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7 best telescopes for exploring the night sky

Get a guided tour of up above with the latest stargazing tech

Jon Axworthy
Thursday 26 May 2022 09:39 BST
<p>We tested these scopes during some big astronomical events</p>

We tested these scopes during some big astronomical events

Doublet refractors. Focal lengths. Altazimuth systems. The world of telescopes and astronomy can be a very confusing one, but the key to finding the right scope is actually quite straightforward.

A good telescope is one that will keep you coming back to it because it’s simple, provides a thrilling view of the night sky and is able to teach you something when you use it.

So, to avoid a telescope becoming a very expensive dust collector in the living room, we tested a range of products that fall into the main categories of refractors and reflectors, as well as some connected, computerised models.

Refractors use glass lenses at the end of the telescope tube to bring a magnified view of the sky; while reflectors, invented by Isaac Newton, use mirrors to zero in on celestial objects.

Luckily, we had some big astronomical events that coincided with our testing window, from an April Super Moon to an appearance from the solar system’s smallest planet, Mercury.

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Each scope’s mount was also considered, as this is crucial for frustration-free astronomy, to see how solid and immovable it was and also how easily it allowed the scope to move along the two axes that you’ll use to find your targets.

Ultimately, our round-up is populated by the telescopes which excelled at getting us up close to solar system targets and the lunar surface, and some which could take us beyond to deep sky objects.

The best telescopes for 2022 are:

Vaonis Stellina

Best: For effortless astronomy

With this scope, all you have to do is choose what you want to look at via the app and watch the image build on your phone’s screen, which is both exciting and rewarding.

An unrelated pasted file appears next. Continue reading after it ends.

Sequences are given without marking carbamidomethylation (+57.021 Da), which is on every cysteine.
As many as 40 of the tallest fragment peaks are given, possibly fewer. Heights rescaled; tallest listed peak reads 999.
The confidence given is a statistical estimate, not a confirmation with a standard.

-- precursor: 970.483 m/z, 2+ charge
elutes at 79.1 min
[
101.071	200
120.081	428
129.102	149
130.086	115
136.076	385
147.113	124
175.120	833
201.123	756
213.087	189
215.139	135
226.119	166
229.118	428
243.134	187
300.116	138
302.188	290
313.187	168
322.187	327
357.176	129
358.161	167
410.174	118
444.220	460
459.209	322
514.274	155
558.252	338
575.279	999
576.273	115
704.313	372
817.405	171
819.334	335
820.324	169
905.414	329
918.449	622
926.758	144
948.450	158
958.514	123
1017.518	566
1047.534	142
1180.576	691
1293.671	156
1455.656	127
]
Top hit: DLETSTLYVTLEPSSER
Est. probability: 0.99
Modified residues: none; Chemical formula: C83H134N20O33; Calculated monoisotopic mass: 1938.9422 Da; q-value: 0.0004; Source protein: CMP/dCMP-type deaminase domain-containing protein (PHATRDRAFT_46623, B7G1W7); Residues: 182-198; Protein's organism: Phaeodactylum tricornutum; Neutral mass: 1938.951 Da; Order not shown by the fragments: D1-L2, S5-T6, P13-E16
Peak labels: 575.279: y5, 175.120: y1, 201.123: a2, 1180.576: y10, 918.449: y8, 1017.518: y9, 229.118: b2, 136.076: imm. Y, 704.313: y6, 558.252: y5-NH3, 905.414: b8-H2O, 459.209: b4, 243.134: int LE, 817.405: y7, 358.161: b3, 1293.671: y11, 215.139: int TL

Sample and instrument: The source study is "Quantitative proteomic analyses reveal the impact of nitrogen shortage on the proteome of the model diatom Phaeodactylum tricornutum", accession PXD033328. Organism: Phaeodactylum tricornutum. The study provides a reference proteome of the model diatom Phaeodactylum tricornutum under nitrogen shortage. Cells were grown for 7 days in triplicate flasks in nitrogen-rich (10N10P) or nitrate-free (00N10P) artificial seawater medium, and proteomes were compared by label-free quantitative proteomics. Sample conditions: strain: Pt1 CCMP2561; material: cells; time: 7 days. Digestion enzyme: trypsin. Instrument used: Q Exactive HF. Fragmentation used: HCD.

Obviously, the first thing that you’ll notice about the Stellina is that it’s no ordinary telescope and actually looks like it wouldn’t be out of place on the set of a sci-fi movie. At the touch of a button, the modernist black and white housing beautifully reveals the refractor telescope.

It also allows you to share the discoveries and experience with a multi-user mode that allows up to 10 mobile devices to connect to the scope. Through the app, you’ll be able to zero in on over 100 deep-sky targets, as well as get a good look at the lunar surface. 

The Stellina is fully computerised to take the headache and guesswork out of astronomy and with a quick pairing to your smartphone, you’ll be up and running in minutes. Using the phone’s GPS signal to geolocate, all the pointing and tracking is completely automated, as is the focus, giving the most user-friendly experience of all the scopes on test. 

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Celestron starsense explorer DX 130

Best: For guided tours of the stars

This excellent refractor model makes great use of a phone dock on top of the scope, transforming it into one that can pinpoint all kinds of targets, using any phone installed with the StarSense app.

Aligning the phone with the telescope is a simple affair. Once your phone is locked on, the app will guide you to different targets via on-screen arrows. It really is a very intuitive system and takes no time at all to master.

The app circles interesting targets and even gives you a “Tonight’s Best” option too, to pique your interest and keep you coming back to the scope night after night. The fact that it’s a refractor also means that it’s lightweight and easy to take and set up at dark sky sites, especially if you struggle with light pollution. The scope has good quality optics made for sharp views of the lunar surface, as well as wider views of star clusters.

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Celestron inspire 100AZ

Best: For budding astronomers